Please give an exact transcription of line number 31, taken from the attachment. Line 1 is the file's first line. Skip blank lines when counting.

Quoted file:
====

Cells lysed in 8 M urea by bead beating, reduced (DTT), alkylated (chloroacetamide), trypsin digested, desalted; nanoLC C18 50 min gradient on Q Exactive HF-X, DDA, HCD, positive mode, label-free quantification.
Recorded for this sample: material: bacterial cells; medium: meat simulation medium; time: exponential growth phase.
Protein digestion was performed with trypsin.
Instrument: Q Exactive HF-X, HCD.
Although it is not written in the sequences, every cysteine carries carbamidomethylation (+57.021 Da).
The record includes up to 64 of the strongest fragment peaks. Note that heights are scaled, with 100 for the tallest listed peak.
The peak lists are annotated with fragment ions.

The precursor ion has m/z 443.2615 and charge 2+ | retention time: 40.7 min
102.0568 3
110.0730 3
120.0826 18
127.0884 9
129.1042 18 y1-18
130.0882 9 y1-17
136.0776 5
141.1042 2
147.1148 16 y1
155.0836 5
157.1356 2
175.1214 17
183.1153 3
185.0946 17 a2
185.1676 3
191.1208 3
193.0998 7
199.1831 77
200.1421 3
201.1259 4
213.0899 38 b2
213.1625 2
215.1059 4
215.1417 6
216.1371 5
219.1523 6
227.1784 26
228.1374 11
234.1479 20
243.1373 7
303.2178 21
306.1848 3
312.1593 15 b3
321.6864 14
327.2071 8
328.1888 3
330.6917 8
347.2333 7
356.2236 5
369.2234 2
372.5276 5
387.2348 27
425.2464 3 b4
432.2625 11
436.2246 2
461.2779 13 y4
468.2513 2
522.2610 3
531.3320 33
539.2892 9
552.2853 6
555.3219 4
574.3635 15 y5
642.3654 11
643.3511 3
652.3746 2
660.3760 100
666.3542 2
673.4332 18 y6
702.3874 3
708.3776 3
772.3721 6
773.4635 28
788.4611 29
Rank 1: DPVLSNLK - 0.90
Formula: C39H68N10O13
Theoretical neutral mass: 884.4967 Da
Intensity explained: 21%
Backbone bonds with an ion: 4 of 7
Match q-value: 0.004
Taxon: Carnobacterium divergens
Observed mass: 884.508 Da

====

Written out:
215.1059 4